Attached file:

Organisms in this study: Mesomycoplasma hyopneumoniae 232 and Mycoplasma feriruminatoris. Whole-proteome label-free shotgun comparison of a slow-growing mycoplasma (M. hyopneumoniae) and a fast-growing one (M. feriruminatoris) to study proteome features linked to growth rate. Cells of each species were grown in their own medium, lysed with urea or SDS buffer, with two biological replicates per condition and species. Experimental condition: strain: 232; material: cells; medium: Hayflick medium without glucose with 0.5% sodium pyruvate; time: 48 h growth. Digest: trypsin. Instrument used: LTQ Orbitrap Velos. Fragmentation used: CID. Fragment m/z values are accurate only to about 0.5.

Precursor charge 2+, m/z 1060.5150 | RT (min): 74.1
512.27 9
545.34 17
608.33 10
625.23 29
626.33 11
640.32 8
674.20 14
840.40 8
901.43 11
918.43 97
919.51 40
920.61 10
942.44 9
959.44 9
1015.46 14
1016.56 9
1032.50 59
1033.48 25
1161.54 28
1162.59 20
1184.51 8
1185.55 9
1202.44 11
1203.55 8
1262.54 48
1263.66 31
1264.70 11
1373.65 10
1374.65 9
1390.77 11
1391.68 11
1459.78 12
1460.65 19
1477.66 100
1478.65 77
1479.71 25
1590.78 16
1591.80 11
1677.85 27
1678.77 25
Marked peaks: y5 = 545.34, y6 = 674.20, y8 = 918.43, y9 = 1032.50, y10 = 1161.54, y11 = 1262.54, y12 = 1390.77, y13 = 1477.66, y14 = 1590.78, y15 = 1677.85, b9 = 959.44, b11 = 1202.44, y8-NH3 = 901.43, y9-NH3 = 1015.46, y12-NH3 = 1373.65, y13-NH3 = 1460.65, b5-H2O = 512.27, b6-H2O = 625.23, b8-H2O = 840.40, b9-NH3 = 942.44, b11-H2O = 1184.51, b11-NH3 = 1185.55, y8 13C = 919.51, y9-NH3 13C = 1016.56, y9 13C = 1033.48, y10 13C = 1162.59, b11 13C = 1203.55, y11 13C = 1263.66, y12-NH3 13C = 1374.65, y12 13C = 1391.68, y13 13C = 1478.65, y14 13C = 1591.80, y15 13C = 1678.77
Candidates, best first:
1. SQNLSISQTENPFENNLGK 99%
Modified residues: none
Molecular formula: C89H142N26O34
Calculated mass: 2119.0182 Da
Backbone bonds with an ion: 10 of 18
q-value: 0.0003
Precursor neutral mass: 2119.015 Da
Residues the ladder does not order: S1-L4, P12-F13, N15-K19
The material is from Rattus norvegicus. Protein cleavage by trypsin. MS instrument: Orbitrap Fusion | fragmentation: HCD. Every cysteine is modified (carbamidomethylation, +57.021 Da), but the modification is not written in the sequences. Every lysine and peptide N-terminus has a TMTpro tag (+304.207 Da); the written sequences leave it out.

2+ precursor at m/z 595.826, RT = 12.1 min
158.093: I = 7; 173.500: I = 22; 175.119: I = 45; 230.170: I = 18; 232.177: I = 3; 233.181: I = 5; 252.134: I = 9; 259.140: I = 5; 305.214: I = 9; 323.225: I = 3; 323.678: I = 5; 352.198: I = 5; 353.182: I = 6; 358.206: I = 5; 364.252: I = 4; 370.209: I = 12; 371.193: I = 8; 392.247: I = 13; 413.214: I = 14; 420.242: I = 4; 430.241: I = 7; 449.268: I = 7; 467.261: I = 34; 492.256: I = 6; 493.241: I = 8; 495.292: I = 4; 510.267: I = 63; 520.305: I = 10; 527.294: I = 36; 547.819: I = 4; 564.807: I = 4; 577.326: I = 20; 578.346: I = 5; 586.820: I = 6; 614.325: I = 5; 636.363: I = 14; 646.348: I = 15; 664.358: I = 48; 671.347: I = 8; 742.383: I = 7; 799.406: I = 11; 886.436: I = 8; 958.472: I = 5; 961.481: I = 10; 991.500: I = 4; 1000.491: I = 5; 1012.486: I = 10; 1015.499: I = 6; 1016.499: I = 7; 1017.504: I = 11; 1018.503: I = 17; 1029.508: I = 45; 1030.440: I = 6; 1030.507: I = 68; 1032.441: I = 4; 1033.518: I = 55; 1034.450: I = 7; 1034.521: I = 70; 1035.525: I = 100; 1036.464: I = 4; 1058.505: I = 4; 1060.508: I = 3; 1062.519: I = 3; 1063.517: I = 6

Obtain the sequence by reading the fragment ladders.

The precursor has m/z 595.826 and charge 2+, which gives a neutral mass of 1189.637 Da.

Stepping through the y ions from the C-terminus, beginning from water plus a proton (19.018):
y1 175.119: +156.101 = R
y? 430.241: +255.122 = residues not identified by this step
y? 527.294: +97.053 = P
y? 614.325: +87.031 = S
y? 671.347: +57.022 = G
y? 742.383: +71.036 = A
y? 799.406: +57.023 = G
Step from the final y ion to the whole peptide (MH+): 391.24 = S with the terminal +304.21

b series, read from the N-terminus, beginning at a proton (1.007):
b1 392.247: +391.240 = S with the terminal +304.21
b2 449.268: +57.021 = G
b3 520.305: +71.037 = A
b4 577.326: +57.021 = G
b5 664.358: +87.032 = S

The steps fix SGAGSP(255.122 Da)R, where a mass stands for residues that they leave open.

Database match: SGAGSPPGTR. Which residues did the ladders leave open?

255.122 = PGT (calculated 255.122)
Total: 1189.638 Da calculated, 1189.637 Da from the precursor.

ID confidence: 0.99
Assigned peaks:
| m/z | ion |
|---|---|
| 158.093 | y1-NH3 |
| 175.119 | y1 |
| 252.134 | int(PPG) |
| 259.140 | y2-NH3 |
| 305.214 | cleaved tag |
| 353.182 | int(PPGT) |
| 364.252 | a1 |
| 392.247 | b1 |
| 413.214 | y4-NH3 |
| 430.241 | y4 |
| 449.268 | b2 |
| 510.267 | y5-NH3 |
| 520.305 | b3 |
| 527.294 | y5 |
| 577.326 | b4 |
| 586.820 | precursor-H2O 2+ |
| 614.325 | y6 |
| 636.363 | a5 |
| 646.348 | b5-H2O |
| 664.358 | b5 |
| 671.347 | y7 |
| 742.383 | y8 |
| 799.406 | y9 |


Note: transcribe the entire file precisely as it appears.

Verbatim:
Organisms in this study: Mesomycoplasma hyopneumoniae 232 and Mycoplasma feriruminatoris. Whole-proteome label-free shotgun comparison of a slow-growing mycoplasma (M. hyopneumoniae) and a fast-growing one (M. feriruminatoris) to study proteome features linked to growth rate. Cells of each species were grown in their own medium, lysed with urea or SDS buffer, with two biological replicates per condition and species. Experimental condition: strain: 232; material: cells; medium: Hayflick medium without glucose with 0.5% sodium pyruvate; time: 48 h growth. Digest: trypsin. Instrument used: LTQ Orbitrap Velos. Fragmentation used: CID. Fragment m/z values are accurate only to about 0.5.

Precursor charge 2+, m/z 1060.5150 | RT (min): 74.1
512.27 9
545.34 17
608.33 10
625.23 29
626.33 11
640.32 8
674.20 14
840.40 8
901.43 11
918.43 97
919.51 40
920.61 10
942.44 9
959.44 9
1015.46 14
1016.56 9
1032.50 59
1033.48 25
1161.54 28
1162.59 20
1184.51 8
1185.55 9
1202.44 11
1203.55 8
1262.54 48
1263.66 31
1264.70 11
1373.65 10
1374.65 9
1390.77 11
1391.68 11
1459.78 12
1460.65 19
1477.66 100
1478.65 77
1479.71 25
1590.78 16
1591.80 11
1677.85 27
1678.77 25
Marked peaks: y5 = 545.34, y6 = 674.20, y8 = 918.43, y9 = 1032.50, y10 = 1161.54, y11 = 1262.54, y12 = 1390.77, y13 = 1477.66, y14 = 1590.78, y15 = 1677.85, b9 = 959.44, b11 = 1202.44, y8-NH3 = 901.43, y9-NH3 = 1015.46, y12-NH3 = 1373.65, y13-NH3 = 1460.65, b5-H2O = 512.27, b6-H2O = 625.23, b8-H2O = 840.40, b9-NH3 = 942.44, b11-H2O = 1184.51, b11-NH3 = 1185.55, y8 13C = 919.51, y9-NH3 13C = 1016.56, y9 13C = 1033.48, y10 13C = 1162.59, b11 13C = 1203.55, y11 13C = 1263.66, y12-NH3 13C = 1374.65, y12 13C = 1391.68, y13 13C = 1478.65, y14 13C = 1591.80, y15 13C = 1678.77
Candidates, best first:
1. SQNLSISQTENPFENNLGK 99%
Modified residues: none
Molecular formula: C89H142N26O34
Calculated mass: 2119.0182 Da
Backbone bonds with an ion: 10 of 18
q-value: 0.0003
Precursor neutral mass: 2119.015 Da
Residues the ladder does not order: S1-L4, P12-F13, N15-K19
The material is from Rattus norvegicus. Protein cleavage by trypsin. MS instrument: Orbitrap Fusion | fragmentation: HCD. Every cysteine is modified (carbamidomethylation, +57.021 Da), but the modification is not written in the sequences. Every lysine and peptide N-terminus has a TMTpro tag (+304.207 Da); the written sequences leave it out.

2+ precursor at m/z 595.826, RT = 12.1 min
158.093: I = 7; 173.500: I = 22; 175.119: I = 45; 230.170: I = 18; 232.177: I = 3; 233.181: I = 5; 252.134: I = 9; 259.140: I = 5; 305.214: I = 9; 323.225: I = 3; 323.678: I = 5; 352.198: I = 5; 353.182: I = 6; 358.206: I = 5; 364.252: I = 4; 370.209: I = 12; 371.193: I = 8; 392.247: I = 13; 413.214: I = 14; 420.242: I = 4; 430.241: I = 7; 449.268: I = 7; 467.261: I = 34; 492.256: I = 6; 493.241: I = 8; 495.292: I = 4; 510.267: I = 63; 520.305: I = 10; 527.294: I = 36; 547.819: I = 4; 564.807: I = 4; 577.326: I = 20; 578.346: I = 5; 586.820: I = 6; 614.325: I = 5; 636.363: I = 14; 646.348: I = 15; 664.358: I = 48; 671.347: I = 8; 742.383: I = 7; 799.406: I = 11; 886.436: I = 8; 958.472: I = 5; 961.481: I = 10; 991.500: I = 4; 1000.491: I = 5; 1012.486: I = 10; 1015.499: I = 6; 1016.499: I = 7; 1017.504: I = 11; 1018.503: I = 17; 1029.508: I = 45; 1030.440: I = 6; 1030.507: I = 68; 1032.441: I = 4; 1033.518: I = 55; 1034.450: I = 7; 1034.521: I = 70; 1035.525: I = 100; 1036.464: I = 4; 1058.505: I = 4; 1060.508: I = 3; 1062.519: I = 3; 1063.517: I = 6

Obtain the sequence by reading the fragment ladders.

The precursor has m/z 595.826 and charge 2+, which gives a neutral mass of 1189.637 Da.

Stepping through the y ions from the C-terminus, beginning from water plus a proton (19.018):
y1 175.119: +156.101 = R
y? 430.241: +255.122 = residues not identified by this step
y? 527.294: +97.053 = P
y? 614.325: +87.031 = S
y? 671.347: +57.022 = G
y? 742.383: +71.036 = A
y? 799.406: +57.023 = G
Step from the final y ion to the whole peptide (MH+): 391.24 = S with the terminal +304.21

b series, read from the N-terminus, beginning at a proton (1.007):
b1 392.247: +391.240 = S with the terminal +304.21
b2 449.268: +57.021 = G
b3 520.305: +71.037 = A
b4 577.326: +57.021 = G
b5 664.358: +87.032 = S

The steps fix SGAGSP(255.122 Da)R, where a mass stands for residues that they leave open.

Database match: SGAGSPPGTR. Which residues did the ladders leave open?

255.122 = PGT (calculated 255.122)
Total: 1189.638 Da calculated, 1189.637 Da from the precursor.

ID confidence: 0.99
Assigned peaks:
| m/z | ion |
|---|---|
| 158.093 | y1-NH3 |
| 175.119 | y1 |
| 252.134 | int(PPG) |
| 259.140 | y2-NH3 |
| 305.214 | cleaved tag |
| 353.182 | int(PPGT) |
| 364.252 | a1 |
| 392.247 | b1 |
| 413.214 | y4-NH3 |
| 430.241 | y4 |
| 449.268 | b2 |
| 510.267 | y5-NH3 |
| 520.305 | b3 |
| 527.294 | y5 |
| 577.326 | b4 |
| 586.820 | precursor-H2O 2+ |
| 614.325 | y6 |
| 636.363 | a5 |
| 646.348 | b5-H2O |
| 664.358 | b5 |
| 671.347 | y7 |
| 742.383 | y8 |
| 799.406 | y9 |